- Trust me, the mere mention of the Union Budget is bound to evoke varying degrees of emotions among every section of society that will be affected directly or indirectly in one way or other. The once-in-a-year fiscal exercise undertaken by the Union Government under the guidance of the Finance Minister is not only eagerly awaited but also anticipated for what might be in store vis-à-vis income tax and other related taxation measures. The latest presentation of the budget comes close on the heels of trying three years courtesy of the pandemic and the ongoing conflict between Russia-Ukraine. The Indian government has initiated a few prudent fiscal measures that have ensured our macroeconomic performance is reassuring over the period.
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- You would have already known what has been announced during the budget presentation by the time you read this. However, no harm in concentrating on pressing issues to comprehend what’s best for us. This budget will be the government’s penultimate as the country goes into Parliamentary elections in 2024. Remember, the last three budgets had most of their underlying assumptions knocked out by the outbreak of Covid and then the conflict in Europe. Notwithstanding these shocks, India’s done well to keep its macroeconomic parameters under control. As such, the budget should ensure the consolidation of positive aspects while calibrating spending and taxation policies to support economic growth on expected lines.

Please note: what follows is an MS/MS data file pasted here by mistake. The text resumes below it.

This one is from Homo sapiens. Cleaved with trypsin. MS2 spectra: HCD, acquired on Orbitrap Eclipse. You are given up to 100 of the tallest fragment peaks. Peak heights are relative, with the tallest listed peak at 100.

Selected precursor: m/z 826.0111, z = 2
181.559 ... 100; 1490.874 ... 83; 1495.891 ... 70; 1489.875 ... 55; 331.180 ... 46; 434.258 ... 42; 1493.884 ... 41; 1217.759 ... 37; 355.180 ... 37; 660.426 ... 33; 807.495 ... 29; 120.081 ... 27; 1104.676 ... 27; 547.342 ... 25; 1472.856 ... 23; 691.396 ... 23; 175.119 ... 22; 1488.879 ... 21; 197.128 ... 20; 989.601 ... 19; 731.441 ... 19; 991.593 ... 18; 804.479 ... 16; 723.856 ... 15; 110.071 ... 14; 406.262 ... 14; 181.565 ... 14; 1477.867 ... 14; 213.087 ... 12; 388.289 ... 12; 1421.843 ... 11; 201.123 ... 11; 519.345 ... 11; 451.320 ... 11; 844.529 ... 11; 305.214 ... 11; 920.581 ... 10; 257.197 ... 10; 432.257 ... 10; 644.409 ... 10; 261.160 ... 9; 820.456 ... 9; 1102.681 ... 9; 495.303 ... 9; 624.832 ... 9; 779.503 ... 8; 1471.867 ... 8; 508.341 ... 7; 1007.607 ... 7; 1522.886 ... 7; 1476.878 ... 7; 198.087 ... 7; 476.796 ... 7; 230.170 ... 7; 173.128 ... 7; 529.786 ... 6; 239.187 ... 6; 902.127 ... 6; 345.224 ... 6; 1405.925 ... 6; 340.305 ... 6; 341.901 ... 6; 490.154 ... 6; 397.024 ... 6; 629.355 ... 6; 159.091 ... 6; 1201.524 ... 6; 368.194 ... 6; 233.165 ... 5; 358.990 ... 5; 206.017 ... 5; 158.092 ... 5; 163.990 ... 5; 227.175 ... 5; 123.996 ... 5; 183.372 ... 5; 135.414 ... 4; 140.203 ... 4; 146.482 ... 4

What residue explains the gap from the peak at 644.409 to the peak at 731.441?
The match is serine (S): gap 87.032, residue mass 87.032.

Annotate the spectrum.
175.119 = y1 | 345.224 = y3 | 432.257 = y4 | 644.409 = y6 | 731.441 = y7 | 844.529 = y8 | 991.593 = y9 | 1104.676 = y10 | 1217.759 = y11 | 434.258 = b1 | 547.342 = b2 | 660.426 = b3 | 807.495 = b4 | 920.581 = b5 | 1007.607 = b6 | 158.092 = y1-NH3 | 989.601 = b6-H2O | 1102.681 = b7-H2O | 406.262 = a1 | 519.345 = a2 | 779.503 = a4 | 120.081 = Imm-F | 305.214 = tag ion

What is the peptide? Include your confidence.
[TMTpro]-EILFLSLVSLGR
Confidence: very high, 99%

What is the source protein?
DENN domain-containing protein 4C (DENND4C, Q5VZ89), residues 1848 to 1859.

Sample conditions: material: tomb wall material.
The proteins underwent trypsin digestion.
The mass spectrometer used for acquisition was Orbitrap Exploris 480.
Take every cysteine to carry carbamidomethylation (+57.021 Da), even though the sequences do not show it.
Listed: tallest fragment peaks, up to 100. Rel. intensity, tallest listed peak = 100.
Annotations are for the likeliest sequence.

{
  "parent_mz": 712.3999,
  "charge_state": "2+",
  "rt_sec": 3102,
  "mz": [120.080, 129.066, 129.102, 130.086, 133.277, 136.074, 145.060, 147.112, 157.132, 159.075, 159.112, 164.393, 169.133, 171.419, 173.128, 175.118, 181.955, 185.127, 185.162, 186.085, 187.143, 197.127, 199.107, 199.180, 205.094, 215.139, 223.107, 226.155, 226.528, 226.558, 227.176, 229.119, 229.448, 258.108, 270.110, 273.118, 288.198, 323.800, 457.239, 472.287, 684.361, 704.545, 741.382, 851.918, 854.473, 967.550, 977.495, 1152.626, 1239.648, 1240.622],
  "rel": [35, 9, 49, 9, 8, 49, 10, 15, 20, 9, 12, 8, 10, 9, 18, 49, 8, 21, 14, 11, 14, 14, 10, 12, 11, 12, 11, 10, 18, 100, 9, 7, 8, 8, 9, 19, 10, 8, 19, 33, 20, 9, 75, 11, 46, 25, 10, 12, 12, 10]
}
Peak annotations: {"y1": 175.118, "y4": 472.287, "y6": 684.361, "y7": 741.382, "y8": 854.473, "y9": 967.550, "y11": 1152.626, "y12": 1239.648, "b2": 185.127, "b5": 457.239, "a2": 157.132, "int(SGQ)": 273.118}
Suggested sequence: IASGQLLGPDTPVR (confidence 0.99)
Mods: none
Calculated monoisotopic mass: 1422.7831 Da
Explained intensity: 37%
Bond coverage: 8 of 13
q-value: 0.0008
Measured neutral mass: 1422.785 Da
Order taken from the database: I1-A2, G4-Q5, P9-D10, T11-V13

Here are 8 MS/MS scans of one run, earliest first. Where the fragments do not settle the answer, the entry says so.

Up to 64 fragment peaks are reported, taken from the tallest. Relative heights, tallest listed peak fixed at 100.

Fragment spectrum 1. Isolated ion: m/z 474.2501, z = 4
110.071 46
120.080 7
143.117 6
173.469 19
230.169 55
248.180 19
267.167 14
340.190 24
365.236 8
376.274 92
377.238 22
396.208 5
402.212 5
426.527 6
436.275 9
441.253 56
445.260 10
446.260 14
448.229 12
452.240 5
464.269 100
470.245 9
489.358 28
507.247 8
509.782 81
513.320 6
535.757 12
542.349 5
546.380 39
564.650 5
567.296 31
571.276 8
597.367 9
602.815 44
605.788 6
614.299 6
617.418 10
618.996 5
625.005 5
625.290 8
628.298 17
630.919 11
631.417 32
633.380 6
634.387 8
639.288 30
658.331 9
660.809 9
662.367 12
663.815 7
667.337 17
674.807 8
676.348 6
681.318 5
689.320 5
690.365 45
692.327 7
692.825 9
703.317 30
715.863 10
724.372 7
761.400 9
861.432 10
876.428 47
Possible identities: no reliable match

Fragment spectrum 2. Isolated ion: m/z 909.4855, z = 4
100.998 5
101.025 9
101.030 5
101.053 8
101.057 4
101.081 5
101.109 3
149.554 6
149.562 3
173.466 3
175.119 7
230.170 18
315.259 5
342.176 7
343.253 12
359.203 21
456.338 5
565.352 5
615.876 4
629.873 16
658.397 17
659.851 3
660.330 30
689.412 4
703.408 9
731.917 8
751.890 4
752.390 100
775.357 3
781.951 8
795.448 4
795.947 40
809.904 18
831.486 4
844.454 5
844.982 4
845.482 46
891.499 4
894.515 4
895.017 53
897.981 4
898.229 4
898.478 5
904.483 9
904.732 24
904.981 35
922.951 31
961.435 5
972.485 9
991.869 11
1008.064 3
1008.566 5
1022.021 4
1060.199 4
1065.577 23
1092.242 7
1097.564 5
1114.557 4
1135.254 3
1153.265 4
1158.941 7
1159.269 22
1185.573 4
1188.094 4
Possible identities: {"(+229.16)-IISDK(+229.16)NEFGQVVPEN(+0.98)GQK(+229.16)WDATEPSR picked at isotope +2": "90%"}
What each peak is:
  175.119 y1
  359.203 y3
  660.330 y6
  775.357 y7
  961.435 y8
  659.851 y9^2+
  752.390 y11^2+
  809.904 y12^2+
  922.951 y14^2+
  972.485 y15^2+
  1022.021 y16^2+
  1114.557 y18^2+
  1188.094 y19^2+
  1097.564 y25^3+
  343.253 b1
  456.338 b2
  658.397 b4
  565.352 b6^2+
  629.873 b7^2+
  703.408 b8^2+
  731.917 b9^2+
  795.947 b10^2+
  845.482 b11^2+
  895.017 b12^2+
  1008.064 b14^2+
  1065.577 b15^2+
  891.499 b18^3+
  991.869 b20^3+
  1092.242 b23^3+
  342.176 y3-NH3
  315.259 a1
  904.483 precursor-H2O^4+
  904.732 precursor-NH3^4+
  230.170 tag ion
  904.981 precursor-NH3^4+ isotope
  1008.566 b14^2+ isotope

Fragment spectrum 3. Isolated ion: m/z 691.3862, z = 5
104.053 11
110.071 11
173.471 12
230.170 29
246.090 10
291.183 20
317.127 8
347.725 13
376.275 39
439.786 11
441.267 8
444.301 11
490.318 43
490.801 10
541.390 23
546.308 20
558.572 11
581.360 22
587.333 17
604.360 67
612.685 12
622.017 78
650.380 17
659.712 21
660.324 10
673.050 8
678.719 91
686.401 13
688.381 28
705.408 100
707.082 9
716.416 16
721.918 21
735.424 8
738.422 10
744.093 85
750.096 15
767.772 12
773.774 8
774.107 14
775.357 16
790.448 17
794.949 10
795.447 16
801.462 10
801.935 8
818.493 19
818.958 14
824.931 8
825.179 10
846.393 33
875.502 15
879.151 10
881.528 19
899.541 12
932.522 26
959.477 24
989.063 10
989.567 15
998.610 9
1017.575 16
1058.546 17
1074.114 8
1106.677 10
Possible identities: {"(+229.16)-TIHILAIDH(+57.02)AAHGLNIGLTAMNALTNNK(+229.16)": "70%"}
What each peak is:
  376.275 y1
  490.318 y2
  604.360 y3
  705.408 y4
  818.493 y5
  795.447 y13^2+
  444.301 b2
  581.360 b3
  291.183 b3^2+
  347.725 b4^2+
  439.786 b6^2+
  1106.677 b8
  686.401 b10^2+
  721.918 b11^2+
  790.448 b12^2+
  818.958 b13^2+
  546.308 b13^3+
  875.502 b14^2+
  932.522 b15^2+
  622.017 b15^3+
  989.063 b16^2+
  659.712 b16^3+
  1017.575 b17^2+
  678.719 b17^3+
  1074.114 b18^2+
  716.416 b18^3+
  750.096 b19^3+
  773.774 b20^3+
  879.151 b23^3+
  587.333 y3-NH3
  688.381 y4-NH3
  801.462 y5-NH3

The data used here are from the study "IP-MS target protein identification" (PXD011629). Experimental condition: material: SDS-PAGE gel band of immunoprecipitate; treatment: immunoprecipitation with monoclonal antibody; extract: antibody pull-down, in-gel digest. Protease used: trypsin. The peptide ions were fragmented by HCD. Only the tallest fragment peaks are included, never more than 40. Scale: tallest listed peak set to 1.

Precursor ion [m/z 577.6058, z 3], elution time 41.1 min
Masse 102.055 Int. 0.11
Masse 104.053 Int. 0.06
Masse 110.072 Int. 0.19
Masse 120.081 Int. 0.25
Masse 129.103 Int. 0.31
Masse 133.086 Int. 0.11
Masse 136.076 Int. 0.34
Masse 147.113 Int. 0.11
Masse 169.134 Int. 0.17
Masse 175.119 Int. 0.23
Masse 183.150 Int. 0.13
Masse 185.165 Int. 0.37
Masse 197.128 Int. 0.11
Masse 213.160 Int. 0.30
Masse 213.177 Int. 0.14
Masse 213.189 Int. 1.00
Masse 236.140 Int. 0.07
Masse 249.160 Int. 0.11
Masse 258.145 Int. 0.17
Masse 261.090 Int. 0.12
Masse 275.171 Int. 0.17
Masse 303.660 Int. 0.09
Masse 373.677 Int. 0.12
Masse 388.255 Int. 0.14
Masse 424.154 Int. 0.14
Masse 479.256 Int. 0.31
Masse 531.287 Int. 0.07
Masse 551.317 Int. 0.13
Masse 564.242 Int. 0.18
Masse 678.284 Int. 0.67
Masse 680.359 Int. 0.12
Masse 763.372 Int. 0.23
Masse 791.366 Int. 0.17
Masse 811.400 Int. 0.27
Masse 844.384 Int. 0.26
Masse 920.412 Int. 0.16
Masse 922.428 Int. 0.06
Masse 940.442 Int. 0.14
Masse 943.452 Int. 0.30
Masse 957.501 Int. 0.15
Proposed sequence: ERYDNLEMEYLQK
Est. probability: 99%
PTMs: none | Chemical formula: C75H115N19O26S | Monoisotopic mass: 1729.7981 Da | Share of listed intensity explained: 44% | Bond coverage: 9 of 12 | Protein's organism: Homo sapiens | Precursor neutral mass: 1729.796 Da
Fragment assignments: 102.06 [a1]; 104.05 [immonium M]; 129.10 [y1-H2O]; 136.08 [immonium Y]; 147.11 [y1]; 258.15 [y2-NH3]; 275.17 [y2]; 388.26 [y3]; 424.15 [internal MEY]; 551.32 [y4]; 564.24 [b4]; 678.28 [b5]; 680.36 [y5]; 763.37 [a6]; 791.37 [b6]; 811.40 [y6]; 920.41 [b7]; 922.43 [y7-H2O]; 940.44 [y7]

- It is anticipated that Gross tax revenue in all likelihood will exceed the last budget’s targets. A surge in inflation last year has led to a forecast of nominal GDP growth of 15.4% in 2022-23 against the last budget’s expectation of 11.1%. Consequently, tax collection in 2022-23 is likely to overshoot the budget’s estimate of Rs 27.6 lakh crore. This should keep the fiscal deficit/GDP ratio around the budget estimate of 6.4%. In the last few years, an adverse global environment has led to India’s fiscal deficit/GDP ratio shooting up, which pushed the debt to GDP percentage of all levels of government beyond 80%. Interest payment on the debt, the largest source of expenditure, is projected to increase 16% to Rs 9.40 lakh crore in the current financial year.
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- Thus, a credible plan of fiscal consolidation is essential to bring down the GDP/debt ratio. It will lower interest outgo and create more space for development spending. Of course, enhanced capital expenditure will have a positive impact on India’s development leading to spillover on economic growth and tax collections. Yes, uncertain economic conditions have led to using indirect taxes such as fuel duties to stabilize revenue collection. Two changes vis-à-vis expanding the database through GST’s stabilization need to be leveraged to widen the direct tax base and a broader tax base plugging exemptions. Higher tax rates will be counterproductive. Mind you, salaried employees too need a less burdensome tax regime. Keep your fingers crossed!